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Tor may not have had the best past couple of months, with news releasing late in the summer that, with enough work, someone could theoretically discover user identities.
Still, Tor is a valuable tool in fighting surveillance.
Tor, Blockchain, Security, Browser, Bitcoin Stolen, URL, HTTP, HTTPS, news
Tor may not have had the best past couple of months, with news releasing late in the summer that, with enough work, someone could theoretically discover user identities. Things got worse about a month later when news broke that it appears someone did do the work, and that the “someone” appears to be government agencies.
Still, Tor is a valuable tool in fighting surveillance. It won’t thwart a dedicating snooping agency or even a skilled hacker on its own, but it is still magnitudes more secure than traditional browsers.
Blockchain.info has launched a hidden Tor service site with an impressive 10-digit-long vanity address—https://blockchainbdgpzk.onion/—along with an SSL digital certificate issued by DigiCert, which is only the second of its kind for a Tor Hidden Service. (The first was for Facebook’s recently launched Tor service.) Additionally, the entirety of blockchain.info—both its clearnet and onion sites—are HTTPS-enforced with additional Strict Transport Security (HSTS) and Public Key Pinning (HPKP) security measures.
Nik Cubrilovic, who is currently working on an unnamed startup and previously wrote for TechCrunch, helped blockchain.info set up their onion address. He has a long write up on why they did it and how. If you enjoy all the technical details, it is a juicy read and absolutely worth taking the time to check out.
If technical details scare you, the short of it is that users who were accessing Blockchain.info through Tor were being subject to man-in-the-middle attacks and were having their Bitcoin stolen. A malicious party would emulate a Tor node and switch the connection to an unencrypted HTTP connection. The attack depended on the user not noticing that the connection was no longer secured, and continuing as normal, giving the thief or thieves access to the user’s login information. In some cases, the malicious party would change the icon next to the web URL to emulate an SSL lock, making it so that the only tip-off that a user was no longer on the actual blockchain.info site was that the address started with HTTP rather than HTTPS.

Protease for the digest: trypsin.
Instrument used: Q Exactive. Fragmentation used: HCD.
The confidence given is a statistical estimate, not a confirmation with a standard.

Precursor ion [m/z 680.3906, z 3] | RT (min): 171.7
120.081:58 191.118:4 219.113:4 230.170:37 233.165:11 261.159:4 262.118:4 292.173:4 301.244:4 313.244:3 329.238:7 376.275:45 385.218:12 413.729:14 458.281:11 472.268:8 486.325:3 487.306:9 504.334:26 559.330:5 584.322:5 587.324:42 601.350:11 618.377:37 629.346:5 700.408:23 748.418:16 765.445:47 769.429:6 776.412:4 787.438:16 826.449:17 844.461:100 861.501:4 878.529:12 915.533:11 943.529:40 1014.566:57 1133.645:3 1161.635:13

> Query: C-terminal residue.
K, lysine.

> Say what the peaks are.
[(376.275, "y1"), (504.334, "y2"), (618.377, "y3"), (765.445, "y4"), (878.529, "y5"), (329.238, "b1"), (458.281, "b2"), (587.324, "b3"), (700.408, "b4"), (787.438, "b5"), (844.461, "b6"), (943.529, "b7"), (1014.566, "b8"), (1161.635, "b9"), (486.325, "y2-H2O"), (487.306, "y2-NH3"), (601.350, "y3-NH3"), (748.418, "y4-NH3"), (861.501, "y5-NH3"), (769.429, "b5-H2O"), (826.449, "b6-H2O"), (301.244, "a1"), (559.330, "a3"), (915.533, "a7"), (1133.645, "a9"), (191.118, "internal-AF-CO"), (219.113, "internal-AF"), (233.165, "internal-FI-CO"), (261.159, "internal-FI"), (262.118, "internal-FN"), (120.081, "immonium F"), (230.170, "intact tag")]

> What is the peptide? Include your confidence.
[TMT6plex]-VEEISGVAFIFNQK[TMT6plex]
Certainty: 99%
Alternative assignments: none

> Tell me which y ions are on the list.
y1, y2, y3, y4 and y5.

The blockchain.info vanity addresses are particularly interesting. Tor web addresses are created using a method similar to the one used to create Bitcoin addresses. (Actually, there are a few more steps involved, but fundamentally, they both use public keys and encryption to generate a random string of letters and numbers.) Blockchain.info and Cubrilovic managed to create an impressive 10-digit-long vanity address by randomly generating them until they got one that started with blockchain. He stated that it took a large cluster of GPU Amazon web servers running for roughly 40 hours at a top hashrate of just under 10,000 MH/s to achieve the name. Assuming it was generated in the same fashion as Facebook’s vanity onion address, they must have generated thousands of addresses until they found one that started with the word “blockchain.” All .onion addresses must be exactly 16 characters long, which accounts for the random string of letters after “blockchain.” Facebook only had eight digits to get correct and once they had a few URLs that started with Facebook, they were able to pick the most memorable among them.
Blockchain.info, perhaps because of the added complexity of the two additional digits, does not appear to have done this, as the proceeding letters seem to have no meaning.
While there will likely never be a silver bullet that kills off Bitcoin-focused thefts and hacks, increased security measures like this could go a long way toward improving Bitcoin’s image around the web. In addition, seeing more legitimate services added to Tor could help reduce some of the stigma that has been created around using privacy-minded tools.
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